At least eight civilians died in the troubled Himalayan region of Kashmir on Saturday during protests over the killing of a rebel leader by Indian forces, police said.
Burhan Muzaffar Wani, a commander of the Hizbul Mujahideen group, was killed in Kashmir on Friday along with two other militants.
Protesters took to the streets of Indian-administered Kashmir after news of Wani's death spread in the region, which is disputed between Pakistan and India, with each controlling half, divided by the contentious Line of Control border.
Security forces opened fire when stone-pelting mobs targeted police stations and army posts in the southern Kashmir, the area where the slain militant belonged to.
"Of the eight people who died, seven died in retaliatory action and one died due to drowning," the latter dying as he fled security forces, senior police official SM Sahai told reporters in the state capital Srinagar.
"There were multiple attacks at various locations, the consequence of which was unfortunate," Sahai said, adding that there was a risk of arms and ammunition being taking from official posts during the protests.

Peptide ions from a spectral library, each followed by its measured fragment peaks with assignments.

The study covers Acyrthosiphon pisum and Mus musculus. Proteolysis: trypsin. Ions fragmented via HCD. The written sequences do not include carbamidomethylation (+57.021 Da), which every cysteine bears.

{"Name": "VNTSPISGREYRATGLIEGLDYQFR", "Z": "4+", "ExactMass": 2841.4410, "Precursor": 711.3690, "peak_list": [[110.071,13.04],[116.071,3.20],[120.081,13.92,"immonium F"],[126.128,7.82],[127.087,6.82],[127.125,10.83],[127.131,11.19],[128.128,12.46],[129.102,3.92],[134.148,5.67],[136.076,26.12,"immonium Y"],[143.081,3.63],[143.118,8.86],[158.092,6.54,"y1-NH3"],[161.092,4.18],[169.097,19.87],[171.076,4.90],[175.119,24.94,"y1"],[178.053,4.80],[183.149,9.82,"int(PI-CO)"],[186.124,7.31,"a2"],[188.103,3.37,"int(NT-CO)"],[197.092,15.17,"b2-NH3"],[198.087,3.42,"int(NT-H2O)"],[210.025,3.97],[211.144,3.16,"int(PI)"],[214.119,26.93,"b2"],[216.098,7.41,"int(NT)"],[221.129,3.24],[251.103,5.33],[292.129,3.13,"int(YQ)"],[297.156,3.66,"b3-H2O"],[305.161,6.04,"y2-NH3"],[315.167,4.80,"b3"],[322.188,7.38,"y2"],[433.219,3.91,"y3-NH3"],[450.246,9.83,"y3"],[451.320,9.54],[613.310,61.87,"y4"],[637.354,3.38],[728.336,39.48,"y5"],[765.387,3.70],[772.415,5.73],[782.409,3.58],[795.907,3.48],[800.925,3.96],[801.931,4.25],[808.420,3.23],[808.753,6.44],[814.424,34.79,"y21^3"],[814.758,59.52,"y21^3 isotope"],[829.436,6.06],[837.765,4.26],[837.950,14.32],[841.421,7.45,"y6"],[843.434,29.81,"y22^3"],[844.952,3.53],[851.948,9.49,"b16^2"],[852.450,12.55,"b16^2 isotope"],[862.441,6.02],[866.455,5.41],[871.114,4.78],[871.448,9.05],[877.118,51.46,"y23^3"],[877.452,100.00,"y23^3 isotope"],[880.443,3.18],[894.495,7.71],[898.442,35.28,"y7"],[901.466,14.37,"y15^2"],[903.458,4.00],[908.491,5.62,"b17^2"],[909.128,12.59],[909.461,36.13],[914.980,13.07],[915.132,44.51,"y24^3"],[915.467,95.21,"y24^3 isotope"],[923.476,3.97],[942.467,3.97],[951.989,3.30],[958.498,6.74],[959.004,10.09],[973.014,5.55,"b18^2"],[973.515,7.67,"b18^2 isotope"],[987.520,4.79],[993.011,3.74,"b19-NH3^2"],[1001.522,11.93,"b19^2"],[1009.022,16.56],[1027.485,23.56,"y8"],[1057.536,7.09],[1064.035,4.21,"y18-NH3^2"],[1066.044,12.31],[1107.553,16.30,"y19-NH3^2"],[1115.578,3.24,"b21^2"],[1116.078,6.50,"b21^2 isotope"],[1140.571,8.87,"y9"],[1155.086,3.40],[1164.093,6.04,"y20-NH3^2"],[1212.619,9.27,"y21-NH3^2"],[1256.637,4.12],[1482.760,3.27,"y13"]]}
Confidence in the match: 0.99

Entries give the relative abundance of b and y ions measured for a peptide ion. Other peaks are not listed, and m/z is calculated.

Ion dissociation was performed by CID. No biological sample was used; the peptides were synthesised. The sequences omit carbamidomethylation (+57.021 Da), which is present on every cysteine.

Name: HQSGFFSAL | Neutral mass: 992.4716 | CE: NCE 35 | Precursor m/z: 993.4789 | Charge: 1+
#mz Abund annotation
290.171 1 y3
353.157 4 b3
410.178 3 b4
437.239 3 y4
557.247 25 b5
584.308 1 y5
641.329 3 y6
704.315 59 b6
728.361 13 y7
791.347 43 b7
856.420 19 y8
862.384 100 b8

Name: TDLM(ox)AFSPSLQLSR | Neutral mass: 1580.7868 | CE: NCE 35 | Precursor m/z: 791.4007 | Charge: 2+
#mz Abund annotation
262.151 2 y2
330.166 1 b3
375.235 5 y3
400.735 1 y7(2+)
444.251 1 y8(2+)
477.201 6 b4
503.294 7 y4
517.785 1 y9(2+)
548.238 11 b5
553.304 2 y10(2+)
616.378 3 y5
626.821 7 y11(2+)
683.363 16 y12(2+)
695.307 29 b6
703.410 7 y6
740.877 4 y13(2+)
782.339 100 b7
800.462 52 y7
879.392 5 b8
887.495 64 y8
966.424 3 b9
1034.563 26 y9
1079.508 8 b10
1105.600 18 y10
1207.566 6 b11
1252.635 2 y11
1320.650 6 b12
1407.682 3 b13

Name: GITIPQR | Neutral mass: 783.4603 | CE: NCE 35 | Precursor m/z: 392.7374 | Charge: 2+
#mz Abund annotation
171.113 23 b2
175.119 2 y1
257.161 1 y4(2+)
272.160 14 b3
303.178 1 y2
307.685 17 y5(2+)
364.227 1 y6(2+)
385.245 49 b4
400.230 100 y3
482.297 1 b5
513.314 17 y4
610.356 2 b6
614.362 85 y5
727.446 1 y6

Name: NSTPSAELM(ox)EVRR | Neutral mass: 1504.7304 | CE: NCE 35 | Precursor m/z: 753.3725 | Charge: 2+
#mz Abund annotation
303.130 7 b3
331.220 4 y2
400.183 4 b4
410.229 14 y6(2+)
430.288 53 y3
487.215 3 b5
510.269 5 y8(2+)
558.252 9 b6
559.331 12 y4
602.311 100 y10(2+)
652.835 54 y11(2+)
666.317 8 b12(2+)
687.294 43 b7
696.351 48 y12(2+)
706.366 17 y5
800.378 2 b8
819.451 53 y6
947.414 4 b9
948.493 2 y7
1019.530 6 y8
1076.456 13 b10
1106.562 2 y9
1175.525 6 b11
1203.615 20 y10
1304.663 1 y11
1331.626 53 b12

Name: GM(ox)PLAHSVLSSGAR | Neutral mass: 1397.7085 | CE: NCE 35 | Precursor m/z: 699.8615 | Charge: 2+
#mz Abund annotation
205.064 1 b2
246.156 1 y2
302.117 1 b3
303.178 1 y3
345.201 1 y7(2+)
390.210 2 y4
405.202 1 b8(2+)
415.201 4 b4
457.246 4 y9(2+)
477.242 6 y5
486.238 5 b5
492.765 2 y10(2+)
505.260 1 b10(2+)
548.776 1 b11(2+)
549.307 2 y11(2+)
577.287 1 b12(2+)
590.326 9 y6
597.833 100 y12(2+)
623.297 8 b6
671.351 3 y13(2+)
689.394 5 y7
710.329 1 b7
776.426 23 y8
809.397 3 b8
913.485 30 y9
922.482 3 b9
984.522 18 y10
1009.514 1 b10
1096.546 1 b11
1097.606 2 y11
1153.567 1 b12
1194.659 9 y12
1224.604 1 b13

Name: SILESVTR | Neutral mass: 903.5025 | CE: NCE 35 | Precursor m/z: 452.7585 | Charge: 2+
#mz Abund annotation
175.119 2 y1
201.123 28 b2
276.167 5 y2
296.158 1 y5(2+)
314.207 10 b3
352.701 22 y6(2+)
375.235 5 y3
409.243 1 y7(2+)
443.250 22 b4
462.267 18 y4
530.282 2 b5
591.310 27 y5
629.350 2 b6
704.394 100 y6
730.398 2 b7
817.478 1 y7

In the Damhal Hanjipora area, crowds attacked a police station, looted weapons and fired on policemen.
More than 100 people, including 96 security personnel were injured in protests at a dozen sites in the region and the death toll was likely to rise.
Local media reports said 20 security camps were attacked and three police stations were torched.
Demonstrators shouted pro-Pakistan slogans and burned tyres in the state capital Srinagar. Strong anti-India sentiment is prevalent in Muslim-majority Kashmir, which has been gripped by a secessionist movement since the 1980s.
"The situation in certain areas is bad, mostly south Kashmir. There have been some incidents in North Kashmir and Srinagar, but it is mostly under control," Sahai said.
A curfew was imposed in several areas on Saturday, mobile internet services were blocked and the annual pilgrimage to the Hindu Amarnath shrine was suspended.
Wani, 22, joined the rebels at the age of 15 and quickly became one of the region's most wanted militants, featuring prominently in propaganda and recruiting material on social media.
Authorities had offered a reward of 1 million rupees (15,000 dollars) for information leading to his arrest, broadcaster NDTV said.
Wani's funeral in Tral in southern Kashmir on Saturday was attended by an estimated 20,000 locals, the IANS news agency reported.
Indian Kashmir has seen a surge in violence this summer. At least 10 militants were killed by security forces in two gunbattles in June.
According to estimates, nearly 44,000 people have been killed in secessionist violence in the region.
India accuses Pakistan of sheltering militants and helping them to cross over to carry out attacks on Indian soil. Islamabad denies the charges and describes Kashmiri militants as freedom fighters. India and Pakistan have fought two wars over the disputed Himalayan region.